Storm Ali (yes, the Brits name storms, too) wreaked havoc in the northern UK … primarily Ireland and Scotland. Further south, we only experienced wind gusts and some rain. I’d put it in the ‘blustery’ category with gusts of 30-40 mph, but only 15-20 sustained. It was, however, enough to get our attention since it was ‘on the beam’ and tended to blow us off our stride when the gusts came along across the river.
Reading to Goring – 11 miles
We stayed in a Premier Inn for the night … a UK budget chain that was close to the path. As is typical now, we start looking for a tea shoppe around the 3-4 mile mark and found Tea on the Thames at the Mapledurham Lock which fit the bill. Though the temperature was cool and the breeze was blowing, sitting in the sun and nursing a cup of tea is restful and pleasant.
Today was Half Way Day … when we crossed the bridge in Pangborne, we were at the half way mark on the path. The Pangborne Bridge was and still is a toll bridge. Pedestrians, horses, pigs can all pass free nowadays, but cars still pay 60p.
In Pangborne Meadow, we stumbled upon a forest of totem poles (84 totem poles make a forest, right?) decorated and displayed by local artists and students depicting the change of seasons and celebrating the autumnal equinox.
The path led us through the graveyard of St. Mary’s Church and we couldn’t resist exploring. St. Mary’s was founded by the Christian Saxons sometime in the 9th century, enlarged in the 11th century and served the parish of Whitchurch throughout the Middle Ages. Henry VIII seized the church ‘from the Pope’ after the Pope refused to annul his marriage to Catherine of Aragon. St. Mary’s then became the Church of England and remains an Anglican parish.
We met some walkers in the graveyard also exploring St. Mary’s. They were about our age, walking the path from Source to Sea instead of vice versa like us. They were traveling light … just little daypacks on their backs ... and had been on the path for two weeks already. They had used a service to book all their hotels and to transport their packs each morning to the next night’s hotel. We’d thought about this, but in retrospect, we’re satisfied that this was the best option for us.
The evening was spent at The Bull, a traditional 15th century English coaching inn in the heart of Streatley village. Our room was surprisingly spacious, comfortable and pleasantly quirky with a modern en suite bathroom. The pub was friendly and had the English pub character that American wanna-be pubs just can’t seem to replicate. Ian, the barkeep, was informative and inquisitive. John, a retired teacher, sat and chatted with us while sipping his stout. The meals were great; the ambiance was lovely; and the company was outstanding.
FYI … George Michael and his partner lived in a 16th century house here in Goring for 17 years.
Miles walked today: 11.5 miles
Goring to Dorchester – 12 miles
Leaving town in the morning, the path led us past yet another St. Mary’s church … St. Mary’s of Streatley. Though we were just getting started on our day’s journey, we couldn’t resist a quick look-see in the church and the graveyard. This parish, too, traces its history back to Anglo-Saxon times. The current church which was rebuilt in the mid-19th century stands on the site of the original which dates back to the 11th century. The tower dates from the 15th century.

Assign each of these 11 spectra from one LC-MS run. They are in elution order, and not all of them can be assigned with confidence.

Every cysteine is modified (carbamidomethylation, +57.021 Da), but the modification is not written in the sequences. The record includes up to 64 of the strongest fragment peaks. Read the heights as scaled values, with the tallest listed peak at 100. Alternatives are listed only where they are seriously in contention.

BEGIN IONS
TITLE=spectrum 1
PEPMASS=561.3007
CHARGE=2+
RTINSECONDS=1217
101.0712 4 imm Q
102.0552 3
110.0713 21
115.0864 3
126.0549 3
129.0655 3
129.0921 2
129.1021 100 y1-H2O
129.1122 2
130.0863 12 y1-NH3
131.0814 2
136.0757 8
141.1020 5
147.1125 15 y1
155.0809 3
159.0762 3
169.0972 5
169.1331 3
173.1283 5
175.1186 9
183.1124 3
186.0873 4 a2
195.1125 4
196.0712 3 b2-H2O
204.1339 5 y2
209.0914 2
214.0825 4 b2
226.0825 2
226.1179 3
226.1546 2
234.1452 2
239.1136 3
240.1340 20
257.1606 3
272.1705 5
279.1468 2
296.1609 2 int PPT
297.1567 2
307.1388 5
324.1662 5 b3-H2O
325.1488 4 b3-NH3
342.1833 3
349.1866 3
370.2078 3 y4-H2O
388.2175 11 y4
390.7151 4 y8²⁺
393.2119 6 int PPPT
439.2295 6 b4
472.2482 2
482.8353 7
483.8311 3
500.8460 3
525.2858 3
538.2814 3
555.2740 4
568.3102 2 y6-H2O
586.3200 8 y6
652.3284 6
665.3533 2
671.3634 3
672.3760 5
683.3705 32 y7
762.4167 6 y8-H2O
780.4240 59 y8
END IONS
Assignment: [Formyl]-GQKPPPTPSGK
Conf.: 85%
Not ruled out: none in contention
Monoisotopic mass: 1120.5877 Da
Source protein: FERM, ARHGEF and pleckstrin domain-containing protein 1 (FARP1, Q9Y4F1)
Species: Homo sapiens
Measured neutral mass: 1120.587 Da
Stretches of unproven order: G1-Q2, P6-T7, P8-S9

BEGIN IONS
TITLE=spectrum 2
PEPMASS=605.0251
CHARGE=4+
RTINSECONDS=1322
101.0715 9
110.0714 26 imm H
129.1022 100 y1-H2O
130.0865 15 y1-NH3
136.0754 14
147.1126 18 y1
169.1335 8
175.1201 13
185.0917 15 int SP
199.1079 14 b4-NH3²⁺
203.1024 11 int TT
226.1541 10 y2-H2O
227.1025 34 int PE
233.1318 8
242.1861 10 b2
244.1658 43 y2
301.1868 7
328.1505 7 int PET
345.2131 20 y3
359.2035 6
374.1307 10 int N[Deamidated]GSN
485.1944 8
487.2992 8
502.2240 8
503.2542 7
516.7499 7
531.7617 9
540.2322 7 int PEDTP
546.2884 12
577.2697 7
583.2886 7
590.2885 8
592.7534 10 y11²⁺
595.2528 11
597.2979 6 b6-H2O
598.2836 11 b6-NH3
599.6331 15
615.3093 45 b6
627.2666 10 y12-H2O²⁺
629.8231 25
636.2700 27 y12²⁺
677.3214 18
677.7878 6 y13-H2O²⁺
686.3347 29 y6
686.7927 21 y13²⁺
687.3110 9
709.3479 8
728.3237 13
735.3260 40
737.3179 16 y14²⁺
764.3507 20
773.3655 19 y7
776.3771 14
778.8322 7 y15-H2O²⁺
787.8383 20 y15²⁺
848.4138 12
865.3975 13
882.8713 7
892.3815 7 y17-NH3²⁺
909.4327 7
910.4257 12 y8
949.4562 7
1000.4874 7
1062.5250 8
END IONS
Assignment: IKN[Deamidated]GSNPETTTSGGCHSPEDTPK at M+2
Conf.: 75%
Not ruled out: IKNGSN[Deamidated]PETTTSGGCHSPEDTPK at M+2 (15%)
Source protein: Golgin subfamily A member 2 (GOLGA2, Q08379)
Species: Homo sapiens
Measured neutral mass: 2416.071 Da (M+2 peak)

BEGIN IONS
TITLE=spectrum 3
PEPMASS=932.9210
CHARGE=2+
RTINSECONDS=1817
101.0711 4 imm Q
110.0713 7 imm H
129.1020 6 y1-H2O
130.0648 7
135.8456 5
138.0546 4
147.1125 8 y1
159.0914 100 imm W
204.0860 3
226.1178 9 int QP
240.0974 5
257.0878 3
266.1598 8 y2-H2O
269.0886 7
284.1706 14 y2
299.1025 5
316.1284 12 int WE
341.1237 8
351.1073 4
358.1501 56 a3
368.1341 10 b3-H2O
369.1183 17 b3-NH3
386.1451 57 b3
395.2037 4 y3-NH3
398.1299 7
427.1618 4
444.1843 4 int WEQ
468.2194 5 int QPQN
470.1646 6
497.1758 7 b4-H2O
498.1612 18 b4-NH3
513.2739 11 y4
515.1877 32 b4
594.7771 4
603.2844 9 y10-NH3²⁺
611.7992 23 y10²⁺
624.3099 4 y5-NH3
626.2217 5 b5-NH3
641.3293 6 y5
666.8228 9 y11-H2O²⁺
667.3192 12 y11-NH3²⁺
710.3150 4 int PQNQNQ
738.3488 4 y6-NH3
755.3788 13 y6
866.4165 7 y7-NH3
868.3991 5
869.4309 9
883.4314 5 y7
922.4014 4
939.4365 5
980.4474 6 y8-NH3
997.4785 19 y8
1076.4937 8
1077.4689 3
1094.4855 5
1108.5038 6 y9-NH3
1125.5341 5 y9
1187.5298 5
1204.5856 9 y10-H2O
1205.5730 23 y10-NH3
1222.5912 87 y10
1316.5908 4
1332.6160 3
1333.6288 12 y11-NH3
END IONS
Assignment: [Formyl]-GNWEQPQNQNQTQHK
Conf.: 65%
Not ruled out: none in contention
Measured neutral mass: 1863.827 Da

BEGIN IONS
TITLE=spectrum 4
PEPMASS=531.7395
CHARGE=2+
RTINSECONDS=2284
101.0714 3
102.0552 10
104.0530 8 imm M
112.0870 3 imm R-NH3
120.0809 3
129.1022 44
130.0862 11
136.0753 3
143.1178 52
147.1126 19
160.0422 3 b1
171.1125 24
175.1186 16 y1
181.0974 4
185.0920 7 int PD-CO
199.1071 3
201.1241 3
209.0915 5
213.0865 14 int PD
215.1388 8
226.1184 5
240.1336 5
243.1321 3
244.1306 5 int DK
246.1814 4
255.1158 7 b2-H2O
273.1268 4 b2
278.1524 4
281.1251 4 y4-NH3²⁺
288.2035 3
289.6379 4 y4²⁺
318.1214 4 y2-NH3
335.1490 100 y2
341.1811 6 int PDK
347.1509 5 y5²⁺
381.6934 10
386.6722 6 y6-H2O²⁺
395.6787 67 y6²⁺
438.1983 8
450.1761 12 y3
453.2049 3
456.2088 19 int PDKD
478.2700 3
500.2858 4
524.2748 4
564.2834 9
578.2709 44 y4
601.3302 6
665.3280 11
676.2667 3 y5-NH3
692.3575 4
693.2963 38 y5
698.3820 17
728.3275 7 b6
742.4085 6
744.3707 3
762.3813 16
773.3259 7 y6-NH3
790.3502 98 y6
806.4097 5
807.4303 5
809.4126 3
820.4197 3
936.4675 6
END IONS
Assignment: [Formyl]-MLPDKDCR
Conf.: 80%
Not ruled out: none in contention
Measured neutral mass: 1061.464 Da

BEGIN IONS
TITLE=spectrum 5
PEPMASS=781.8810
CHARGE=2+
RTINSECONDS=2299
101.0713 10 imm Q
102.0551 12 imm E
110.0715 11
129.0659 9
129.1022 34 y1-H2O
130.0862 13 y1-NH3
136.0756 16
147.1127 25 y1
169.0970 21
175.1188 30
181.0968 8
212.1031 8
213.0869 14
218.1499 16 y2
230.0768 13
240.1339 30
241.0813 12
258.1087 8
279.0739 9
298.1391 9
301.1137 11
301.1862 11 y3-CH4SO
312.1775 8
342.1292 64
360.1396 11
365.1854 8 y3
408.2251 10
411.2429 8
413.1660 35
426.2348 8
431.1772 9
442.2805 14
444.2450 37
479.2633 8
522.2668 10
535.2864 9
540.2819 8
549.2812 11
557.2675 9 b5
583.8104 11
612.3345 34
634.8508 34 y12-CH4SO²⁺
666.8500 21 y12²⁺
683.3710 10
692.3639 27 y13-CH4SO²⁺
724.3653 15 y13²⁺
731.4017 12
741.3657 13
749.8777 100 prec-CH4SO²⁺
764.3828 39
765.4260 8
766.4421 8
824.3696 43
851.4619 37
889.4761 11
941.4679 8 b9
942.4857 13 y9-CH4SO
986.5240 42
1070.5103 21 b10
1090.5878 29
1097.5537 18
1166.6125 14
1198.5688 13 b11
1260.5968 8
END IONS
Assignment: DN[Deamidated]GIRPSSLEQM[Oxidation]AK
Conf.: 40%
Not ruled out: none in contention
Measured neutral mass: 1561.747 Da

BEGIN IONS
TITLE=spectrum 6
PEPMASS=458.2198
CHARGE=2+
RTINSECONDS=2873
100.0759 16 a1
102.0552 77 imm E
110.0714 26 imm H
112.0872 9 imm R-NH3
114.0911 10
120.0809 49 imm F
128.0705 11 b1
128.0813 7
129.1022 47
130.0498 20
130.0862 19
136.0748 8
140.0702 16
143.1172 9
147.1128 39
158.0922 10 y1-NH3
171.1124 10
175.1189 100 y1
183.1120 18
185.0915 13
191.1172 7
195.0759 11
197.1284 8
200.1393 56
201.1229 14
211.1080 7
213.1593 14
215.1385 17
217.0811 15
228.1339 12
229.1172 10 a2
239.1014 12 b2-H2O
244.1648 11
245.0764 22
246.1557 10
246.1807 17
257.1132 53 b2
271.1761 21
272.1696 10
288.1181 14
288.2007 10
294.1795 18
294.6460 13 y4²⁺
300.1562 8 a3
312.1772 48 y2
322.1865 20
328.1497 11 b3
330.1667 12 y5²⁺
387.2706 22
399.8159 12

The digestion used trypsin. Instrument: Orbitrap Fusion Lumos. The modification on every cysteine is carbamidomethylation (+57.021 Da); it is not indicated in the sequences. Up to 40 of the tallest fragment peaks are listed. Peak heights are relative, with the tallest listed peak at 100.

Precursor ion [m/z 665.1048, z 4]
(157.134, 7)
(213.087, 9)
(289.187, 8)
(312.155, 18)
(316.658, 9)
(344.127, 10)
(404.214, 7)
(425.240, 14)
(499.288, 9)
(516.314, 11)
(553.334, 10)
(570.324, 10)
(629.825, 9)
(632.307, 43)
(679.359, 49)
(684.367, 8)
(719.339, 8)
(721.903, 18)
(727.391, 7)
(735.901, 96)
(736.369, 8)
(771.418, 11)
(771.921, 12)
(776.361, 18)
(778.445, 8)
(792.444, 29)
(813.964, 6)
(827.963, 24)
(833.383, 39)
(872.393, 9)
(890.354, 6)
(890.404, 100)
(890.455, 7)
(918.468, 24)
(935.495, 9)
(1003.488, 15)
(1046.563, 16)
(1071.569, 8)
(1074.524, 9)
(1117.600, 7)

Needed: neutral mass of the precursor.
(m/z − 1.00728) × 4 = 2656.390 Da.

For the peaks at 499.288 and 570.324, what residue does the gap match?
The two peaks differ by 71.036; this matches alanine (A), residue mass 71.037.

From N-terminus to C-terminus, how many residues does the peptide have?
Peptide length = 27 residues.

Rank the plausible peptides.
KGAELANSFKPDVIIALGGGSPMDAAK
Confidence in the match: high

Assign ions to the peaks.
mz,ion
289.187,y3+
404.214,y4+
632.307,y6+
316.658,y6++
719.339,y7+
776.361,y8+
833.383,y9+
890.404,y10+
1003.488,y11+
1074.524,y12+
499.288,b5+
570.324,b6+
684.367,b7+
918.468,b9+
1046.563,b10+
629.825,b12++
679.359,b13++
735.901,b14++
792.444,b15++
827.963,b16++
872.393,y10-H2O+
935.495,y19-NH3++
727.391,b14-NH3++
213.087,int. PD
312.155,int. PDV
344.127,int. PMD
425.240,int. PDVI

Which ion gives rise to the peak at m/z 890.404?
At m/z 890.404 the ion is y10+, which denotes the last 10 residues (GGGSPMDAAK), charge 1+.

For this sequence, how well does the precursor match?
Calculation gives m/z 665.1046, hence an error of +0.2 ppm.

As we neared Dorchester, we crossed the confluence of the Thames and the Thame Rivers … water on both side of us. Here, the Thames is sometimes referred to as the Isis, according to Wiki, ‘derived from the Britonic-Celtic name for the river, Tamesas (from *tamēssa), recorded in Latin as Tamesis’
.Dorchester is a lovely town dominated by the Dorchester Abbey, conveniently located across the road from our inn, The George, which by the way, used to be the brew house for the Abbey, was quite the lovely place. Built in c.1495, it’s got quite a bit of character. The staff was friendly and the food was awesome and elegantly presented. The George was one of 10 inns in the 18th century that served London-Oxford coaches.
We wandered across the road to the Abbey just before dark. I’m entranced with the architecture of these old churches, usually a mix of styles as additions and renovations are made. A seminar was scheduled for the evening we visited, but the affable host invited us to explore the abbey (and even stay for the seminar if we wished). The highlights for us were the tombs that were located there within the church. There was nothing in the abbey guide about the first tomb, but the second, referred to as the ‘cross legged knight’ is considered one of the finest examples of 13th century funerary sculptures and is presumed to be the tomb of William de Valence the Younger who died in a skirmish in 1282.
We managed a look around the outside of the Abbey before daylight died. The graveyard is old and extensive. The Abbey itself huge and expansive. The gargoyles and grotesques are amusing and captivating and we wondered why they adorn churches and religious buildings. To ward off evil maybe? I plan to do a bit of research on this; it’s an interesting subject.
Miles walked today: 12.5
Miles left to walk on the Thames Path: 71